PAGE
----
U+I have been given support by Tunbridge Wells Borough Council to transform 30 acres of unused land in Kent into a thriving new green business community that will address a severe shortfall of office and industrial provision in the area.
Kingstanding, located 3.5 miles from Tunbridge Wells town centre, will comprise flexible, high-quality employment and industrial space to cater for a variety of different businesses. The buildings will be set within a beautiful parkland to create an inspiring place for people to work post-Covid, with sustainability and wellbeing at the forefront of the design.
The scheme, which has been designed by Scott Brownrigg, sits on underused greenbelt land and will centre on a reinvigorated pond, itself surrounded by the ancient woodland of King’s Standing – providing biodiversity net gain and a tranquil environment for employees.
Tunbridge Wells has been losing office and industrial floor space at a rate that exceeds regional averages. Consequently, vacancy levels of both office and industrial space are very low, with the shortfall compounded by limited new development activity.
In line with the council’s economic needs study – which noted the requirement for at least 14ha of additional employment land up to 2033 – Kingstanding will alleviate the shortage in office and distribution space and stimulate economic growth. This will be encouraged further by an allocation in the emerging local plan.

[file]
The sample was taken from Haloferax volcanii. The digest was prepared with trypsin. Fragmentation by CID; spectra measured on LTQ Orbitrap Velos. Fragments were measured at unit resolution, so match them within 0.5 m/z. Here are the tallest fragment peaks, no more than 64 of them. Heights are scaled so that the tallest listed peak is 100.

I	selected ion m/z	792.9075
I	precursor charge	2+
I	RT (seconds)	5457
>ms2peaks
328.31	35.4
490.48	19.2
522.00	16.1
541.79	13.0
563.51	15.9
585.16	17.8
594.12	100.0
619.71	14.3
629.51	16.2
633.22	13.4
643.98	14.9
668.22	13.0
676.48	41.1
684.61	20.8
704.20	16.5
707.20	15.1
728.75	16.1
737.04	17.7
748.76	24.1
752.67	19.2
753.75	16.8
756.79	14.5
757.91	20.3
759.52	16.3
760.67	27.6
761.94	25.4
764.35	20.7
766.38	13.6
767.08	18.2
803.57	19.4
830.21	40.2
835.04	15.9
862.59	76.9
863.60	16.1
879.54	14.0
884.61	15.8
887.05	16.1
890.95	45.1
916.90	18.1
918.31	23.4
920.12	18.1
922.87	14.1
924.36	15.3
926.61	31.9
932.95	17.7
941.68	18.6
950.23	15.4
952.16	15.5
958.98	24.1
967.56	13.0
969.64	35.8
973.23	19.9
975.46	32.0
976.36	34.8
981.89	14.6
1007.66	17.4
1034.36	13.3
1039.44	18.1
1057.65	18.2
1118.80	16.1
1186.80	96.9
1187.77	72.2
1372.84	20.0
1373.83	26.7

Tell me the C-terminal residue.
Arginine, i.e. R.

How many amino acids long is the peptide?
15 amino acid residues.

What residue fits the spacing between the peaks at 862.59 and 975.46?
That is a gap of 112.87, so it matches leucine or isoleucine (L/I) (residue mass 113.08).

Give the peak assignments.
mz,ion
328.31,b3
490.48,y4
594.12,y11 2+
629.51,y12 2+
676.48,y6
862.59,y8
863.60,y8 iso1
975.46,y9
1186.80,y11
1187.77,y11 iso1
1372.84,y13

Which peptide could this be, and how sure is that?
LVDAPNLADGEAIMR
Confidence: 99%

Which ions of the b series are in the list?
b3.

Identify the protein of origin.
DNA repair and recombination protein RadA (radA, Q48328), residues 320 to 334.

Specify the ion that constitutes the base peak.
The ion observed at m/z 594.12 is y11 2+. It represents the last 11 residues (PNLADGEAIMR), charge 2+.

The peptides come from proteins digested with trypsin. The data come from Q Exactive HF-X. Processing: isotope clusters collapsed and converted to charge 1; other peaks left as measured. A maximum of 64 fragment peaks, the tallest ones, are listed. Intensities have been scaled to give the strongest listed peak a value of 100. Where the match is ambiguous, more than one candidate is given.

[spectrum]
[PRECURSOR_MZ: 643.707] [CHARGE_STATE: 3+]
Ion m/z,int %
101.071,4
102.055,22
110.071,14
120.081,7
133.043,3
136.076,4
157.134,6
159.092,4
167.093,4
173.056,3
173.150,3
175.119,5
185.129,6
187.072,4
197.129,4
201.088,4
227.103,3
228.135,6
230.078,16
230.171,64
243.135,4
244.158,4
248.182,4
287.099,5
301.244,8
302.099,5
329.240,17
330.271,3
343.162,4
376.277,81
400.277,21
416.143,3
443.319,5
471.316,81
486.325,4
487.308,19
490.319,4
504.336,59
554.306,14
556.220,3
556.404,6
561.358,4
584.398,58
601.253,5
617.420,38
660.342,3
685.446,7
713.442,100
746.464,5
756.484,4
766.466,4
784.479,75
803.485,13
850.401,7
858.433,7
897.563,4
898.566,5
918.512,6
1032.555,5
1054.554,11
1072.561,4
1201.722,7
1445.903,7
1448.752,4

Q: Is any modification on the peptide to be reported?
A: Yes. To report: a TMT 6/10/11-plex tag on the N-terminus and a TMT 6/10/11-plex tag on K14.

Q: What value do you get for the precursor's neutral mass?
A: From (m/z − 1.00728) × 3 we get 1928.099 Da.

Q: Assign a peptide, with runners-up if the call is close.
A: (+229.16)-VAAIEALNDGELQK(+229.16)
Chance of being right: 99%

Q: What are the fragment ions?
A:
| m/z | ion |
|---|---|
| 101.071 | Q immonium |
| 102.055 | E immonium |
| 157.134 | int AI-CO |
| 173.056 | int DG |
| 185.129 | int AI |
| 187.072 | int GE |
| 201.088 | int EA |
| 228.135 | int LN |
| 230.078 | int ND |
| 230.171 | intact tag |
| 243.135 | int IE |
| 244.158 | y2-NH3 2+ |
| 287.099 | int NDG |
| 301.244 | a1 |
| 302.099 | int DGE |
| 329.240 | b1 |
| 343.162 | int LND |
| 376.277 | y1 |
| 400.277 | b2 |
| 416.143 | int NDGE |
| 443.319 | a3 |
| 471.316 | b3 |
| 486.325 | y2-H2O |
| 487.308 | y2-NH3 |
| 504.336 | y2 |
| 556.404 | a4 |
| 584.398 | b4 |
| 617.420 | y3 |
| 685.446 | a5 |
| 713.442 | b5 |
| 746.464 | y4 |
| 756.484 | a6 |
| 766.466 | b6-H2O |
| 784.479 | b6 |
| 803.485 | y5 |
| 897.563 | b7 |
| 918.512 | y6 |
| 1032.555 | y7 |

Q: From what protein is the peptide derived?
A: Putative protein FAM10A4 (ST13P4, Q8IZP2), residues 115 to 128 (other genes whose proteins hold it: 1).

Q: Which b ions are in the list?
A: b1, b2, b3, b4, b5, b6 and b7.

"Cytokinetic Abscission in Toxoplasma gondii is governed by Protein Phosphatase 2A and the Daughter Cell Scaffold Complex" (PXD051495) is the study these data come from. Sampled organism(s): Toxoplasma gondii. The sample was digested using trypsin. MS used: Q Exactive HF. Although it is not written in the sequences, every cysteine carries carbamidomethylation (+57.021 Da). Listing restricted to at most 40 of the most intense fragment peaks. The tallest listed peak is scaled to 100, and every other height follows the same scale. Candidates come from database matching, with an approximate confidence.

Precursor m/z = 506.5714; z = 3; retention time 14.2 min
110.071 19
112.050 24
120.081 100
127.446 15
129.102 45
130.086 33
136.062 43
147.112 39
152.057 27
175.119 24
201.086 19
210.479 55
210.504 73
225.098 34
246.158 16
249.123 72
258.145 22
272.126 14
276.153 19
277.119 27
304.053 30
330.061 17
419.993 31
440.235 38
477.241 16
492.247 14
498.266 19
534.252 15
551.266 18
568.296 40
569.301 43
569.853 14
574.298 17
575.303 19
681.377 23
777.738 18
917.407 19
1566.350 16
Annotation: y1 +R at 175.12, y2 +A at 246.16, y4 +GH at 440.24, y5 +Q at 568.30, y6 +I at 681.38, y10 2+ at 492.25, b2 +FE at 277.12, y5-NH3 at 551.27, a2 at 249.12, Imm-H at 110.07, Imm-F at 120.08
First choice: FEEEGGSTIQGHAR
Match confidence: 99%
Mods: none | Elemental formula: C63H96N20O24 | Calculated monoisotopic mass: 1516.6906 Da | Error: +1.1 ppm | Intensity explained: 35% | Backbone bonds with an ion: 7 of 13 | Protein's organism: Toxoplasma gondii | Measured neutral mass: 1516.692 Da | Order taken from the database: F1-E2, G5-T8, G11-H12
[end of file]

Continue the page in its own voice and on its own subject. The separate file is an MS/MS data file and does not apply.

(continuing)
U+I’s proposals will see the delivery of nearly 800,000 sq ft of flexible warehouse and office accommodation on a well connected site. It is easily accessible by car, bus and train, while cycling from Tunbridge Wells town centre will take around 16 minutes.
The new offices will be situated around the perimeter of the site, with new warehousing units concentrated in the north-west corner. Buildings will be positioned adjacent to woodland and other key landscape features to allow the occupiers immediate access to nature and other outdoor amenities.
The name Kingstanding is inspired by the ancient woodlands surrounding the site, which once served as hunting grounds for Gilbert de Tonbridge, an Anglo-Norman nobleman of the 11th century.